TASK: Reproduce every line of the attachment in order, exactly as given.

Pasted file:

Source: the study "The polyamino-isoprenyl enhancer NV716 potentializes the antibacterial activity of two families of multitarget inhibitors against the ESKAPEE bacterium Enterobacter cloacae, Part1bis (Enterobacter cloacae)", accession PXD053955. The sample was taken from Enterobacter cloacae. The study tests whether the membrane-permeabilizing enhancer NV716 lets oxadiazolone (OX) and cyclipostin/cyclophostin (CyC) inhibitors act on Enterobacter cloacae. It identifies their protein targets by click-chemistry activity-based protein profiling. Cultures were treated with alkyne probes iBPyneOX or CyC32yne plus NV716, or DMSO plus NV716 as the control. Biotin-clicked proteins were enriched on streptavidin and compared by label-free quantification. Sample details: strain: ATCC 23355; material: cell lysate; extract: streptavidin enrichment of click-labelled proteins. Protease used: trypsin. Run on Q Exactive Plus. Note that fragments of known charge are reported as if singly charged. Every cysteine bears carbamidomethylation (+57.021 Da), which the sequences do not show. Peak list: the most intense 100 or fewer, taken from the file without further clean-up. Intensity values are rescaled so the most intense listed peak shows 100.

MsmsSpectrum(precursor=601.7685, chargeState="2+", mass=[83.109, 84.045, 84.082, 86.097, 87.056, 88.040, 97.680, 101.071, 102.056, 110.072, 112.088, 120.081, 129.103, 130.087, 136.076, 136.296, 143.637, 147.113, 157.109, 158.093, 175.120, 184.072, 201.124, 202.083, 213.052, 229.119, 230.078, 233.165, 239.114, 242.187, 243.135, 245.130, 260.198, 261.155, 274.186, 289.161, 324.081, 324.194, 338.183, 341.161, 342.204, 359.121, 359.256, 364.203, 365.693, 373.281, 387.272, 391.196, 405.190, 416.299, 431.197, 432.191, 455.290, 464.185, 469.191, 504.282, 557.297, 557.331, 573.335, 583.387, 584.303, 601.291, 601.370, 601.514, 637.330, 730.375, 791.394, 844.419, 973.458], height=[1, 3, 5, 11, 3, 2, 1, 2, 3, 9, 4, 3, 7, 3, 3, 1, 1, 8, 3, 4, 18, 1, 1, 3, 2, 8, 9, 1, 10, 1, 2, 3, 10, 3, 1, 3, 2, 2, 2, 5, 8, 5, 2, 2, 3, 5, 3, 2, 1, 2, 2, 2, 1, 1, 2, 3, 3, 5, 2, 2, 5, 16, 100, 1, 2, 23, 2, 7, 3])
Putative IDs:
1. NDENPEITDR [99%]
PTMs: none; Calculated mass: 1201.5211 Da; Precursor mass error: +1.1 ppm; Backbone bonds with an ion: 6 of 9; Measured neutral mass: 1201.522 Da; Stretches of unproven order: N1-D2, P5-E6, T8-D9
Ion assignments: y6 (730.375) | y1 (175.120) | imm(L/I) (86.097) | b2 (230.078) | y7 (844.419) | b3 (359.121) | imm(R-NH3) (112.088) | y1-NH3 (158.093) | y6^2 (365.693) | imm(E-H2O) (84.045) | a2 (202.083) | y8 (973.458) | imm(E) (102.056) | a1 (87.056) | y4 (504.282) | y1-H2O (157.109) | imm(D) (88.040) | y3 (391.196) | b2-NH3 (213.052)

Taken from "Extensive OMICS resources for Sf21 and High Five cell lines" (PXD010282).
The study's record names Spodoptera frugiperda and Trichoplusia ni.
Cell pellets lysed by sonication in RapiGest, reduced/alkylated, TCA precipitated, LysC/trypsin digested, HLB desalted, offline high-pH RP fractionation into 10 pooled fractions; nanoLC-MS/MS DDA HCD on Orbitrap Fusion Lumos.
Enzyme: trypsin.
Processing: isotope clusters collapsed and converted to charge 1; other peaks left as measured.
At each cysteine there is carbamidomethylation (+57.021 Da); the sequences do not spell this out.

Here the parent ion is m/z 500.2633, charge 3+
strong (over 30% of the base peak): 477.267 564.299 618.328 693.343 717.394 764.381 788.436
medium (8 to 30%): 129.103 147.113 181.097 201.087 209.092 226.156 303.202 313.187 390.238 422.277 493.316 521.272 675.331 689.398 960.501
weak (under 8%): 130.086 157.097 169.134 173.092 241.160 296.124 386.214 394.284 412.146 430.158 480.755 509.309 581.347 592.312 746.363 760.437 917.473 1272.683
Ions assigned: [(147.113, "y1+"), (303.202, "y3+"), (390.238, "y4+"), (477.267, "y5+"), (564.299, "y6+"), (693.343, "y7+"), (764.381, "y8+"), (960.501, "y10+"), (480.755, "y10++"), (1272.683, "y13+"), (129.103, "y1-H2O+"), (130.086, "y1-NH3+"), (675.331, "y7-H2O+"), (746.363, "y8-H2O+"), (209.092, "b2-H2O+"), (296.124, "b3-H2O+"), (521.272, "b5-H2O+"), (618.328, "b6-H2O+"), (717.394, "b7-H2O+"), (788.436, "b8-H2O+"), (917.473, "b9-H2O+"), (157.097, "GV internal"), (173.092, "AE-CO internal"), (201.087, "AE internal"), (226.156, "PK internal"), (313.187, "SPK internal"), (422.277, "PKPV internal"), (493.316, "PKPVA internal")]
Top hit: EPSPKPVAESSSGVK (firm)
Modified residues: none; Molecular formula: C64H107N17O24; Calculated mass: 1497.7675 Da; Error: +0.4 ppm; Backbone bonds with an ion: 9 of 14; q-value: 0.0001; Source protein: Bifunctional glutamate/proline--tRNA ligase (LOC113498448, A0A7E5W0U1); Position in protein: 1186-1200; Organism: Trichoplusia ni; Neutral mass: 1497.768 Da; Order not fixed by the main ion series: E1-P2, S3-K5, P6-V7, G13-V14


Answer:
Source: the study "The polyamino-isoprenyl enhancer NV716 potentializes the antibacterial activity of two families of multitarget inhibitors against the ESKAPEE bacterium Enterobacter cloacae, Part1bis (Enterobacter cloacae)", accession PXD053955. The sample was taken from Enterobacter cloacae. The study tests whether the membrane-permeabilizing enhancer NV716 lets oxadiazolone (OX) and cyclipostin/cyclophostin (CyC) inhibitors act on Enterobacter cloacae. It identifies their protein targets by click-chemistry activity-based protein profiling. Cultures were treated with alkyne probes iBPyneOX or CyC32yne plus NV716, or DMSO plus NV716 as the control. Biotin-clicked proteins were enriched on streptavidin and compared by label-free quantification. Sample details: strain: ATCC 23355; material: cell lysate; extract: streptavidin enrichment of click-labelled proteins. Protease used: trypsin. Run on Q Exactive Plus. Note that fragments of known charge are reported as if singly charged. Every cysteine bears carbamidomethylation (+57.021 Da), which the sequences do not show. Peak list: the most intense 100 or fewer, taken from the file without further clean-up. Intensity values are rescaled so the most intense listed peak shows 100.

MsmsSpectrum(precursor=601.7685, chargeState="2+", mass=[83.109, 84.045, 84.082, 86.097, 87.056, 88.040, 97.680, 101.071, 102.056, 110.072, 112.088, 120.081, 129.103, 130.087, 136.076, 136.296, 143.637, 147.113, 157.109, 158.093, 175.120, 184.072, 201.124, 202.083, 213.052, 229.119, 230.078, 233.165, 239.114, 242.187, 243.135, 245.130, 260.198, 261.155, 274.186, 289.161, 324.081, 324.194, 338.183, 341.161, 342.204, 359.121, 359.256, 364.203, 365.693, 373.281, 387.272, 391.196, 405.190, 416.299, 431.197, 432.191, 455.290, 464.185, 469.191, 504.282, 557.297, 557.331, 573.335, 583.387, 584.303, 601.291, 601.370, 601.514, 637.330, 730.375, 791.394, 844.419, 973.458], height=[1, 3, 5, 11, 3, 2, 1, 2, 3, 9, 4, 3, 7, 3, 3, 1, 1, 8, 3, 4, 18, 1, 1, 3, 2, 8, 9, 1, 10, 1, 2, 3, 10, 3, 1, 3, 2, 2, 2, 5, 8, 5, 2, 2, 3, 5, 3, 2, 1, 2, 2, 2, 1, 1, 2, 3, 3, 5, 2, 2, 5, 16, 100, 1, 2, 23, 2, 7, 3])
Putative IDs:
1. NDENPEITDR [99%]
PTMs: none; Calculated mass: 1201.5211 Da; Precursor mass error: +1.1 ppm; Backbone bonds with an ion: 6 of 9; Measured neutral mass: 1201.522 Da; Stretches of unproven order: N1-D2, P5-E6, T8-D9
Ion assignments: y6 (730.375) | y1 (175.120) | imm(L/I) (86.097) | b2 (230.078) | y7 (844.419) | b3 (359.121) | imm(R-NH3) (112.088) | y1-NH3 (158.093) | y6^2 (365.693) | imm(E-H2O) (84.045) | a2 (202.083) | y8 (973.458) | imm(E) (102.056) | a1 (87.056) | y4 (504.282) | y1-H2O (157.109) | imm(D) (88.040) | y3 (391.196) | b2-NH3 (213.052)

Taken from "Extensive OMICS resources for Sf21 and High Five cell lines" (PXD010282).
The study's record names Spodoptera frugiperda and Trichoplusia ni.
Cell pellets lysed by sonication in RapiGest, reduced/alkylated, TCA precipitated, LysC/trypsin digested, HLB desalted, offline high-pH RP fractionation into 10 pooled fractions; nanoLC-MS/MS DDA HCD on Orbitrap Fusion Lumos.
Enzyme: trypsin.
Processing: isotope clusters collapsed and converted to charge 1; other peaks left as measured.
At each cysteine there is carbamidomethylation (+57.021 Da); the sequences do not spell this out.

Here the parent ion is m/z 500.2633, charge 3+
strong (over 30% of the base peak): 477.267 564.299 618.328 693.343 717.394 764.381 788.436
medium (8 to 30%): 129.103 147.113 181.097 201.087 209.092 226.156 303.202 313.187 390.238 422.277 493.316 521.272 675.331 689.398 960.501
weak (under 8%): 130.086 157.097 169.134 173.092 241.160 296.124 386.214 394.284 412.146 430.158 480.755 509.309 581.347 592.312 746.363 760.437 917.473 1272.683
Ions assigned: [(147.113, "y1+"), (303.202, "y3+"), (390.238, "y4+"), (477.267, "y5+"), (564.299, "y6+"), (693.343, "y7+"), (764.381, "y8+"), (960.501, "y10+"), (480.755, "y10++"), (1272.683, "y13+"), (129.103, "y1-H2O+"), (130.086, "y1-NH3+"), (675.331, "y7-H2O+"), (746.363, "y8-H2O+"), (209.092, "b2-H2O+"), (296.124, "b3-H2O+"), (521.272, "b5-H2O+"), (618.328, "b6-H2O+"), (717.394, "b7-H2O+"), (788.436, "b8-H2O+"), (917.473, "b9-H2O+"), (157.097, "GV internal"), (173.092, "AE-CO internal"), (201.087, "AE internal"), (226.156, "PK internal"), (313.187, "SPK internal"), (422.277, "PKPV internal"), (493.316, "PKPVA internal")]
Top hit: EPSPKPVAESSSGVK (firm)
Modified residues: none; Molecular formula: C64H107N17O24; Calculated mass: 1497.7675 Da; Error: +0.4 ppm; Backbone bonds with an ion: 9 of 14; q-value: 0.0001; Source protein: Bifunctional glutamate/proline--tRNA ligase (LOC113498448, A0A7E5W0U1); Position in protein: 1186-1200; Organism: Trichoplusia ni; Neutral mass: 1497.768 Da; Order not fixed by the main ion series: E1-P2, S3-K5, P6-V7, G13-V14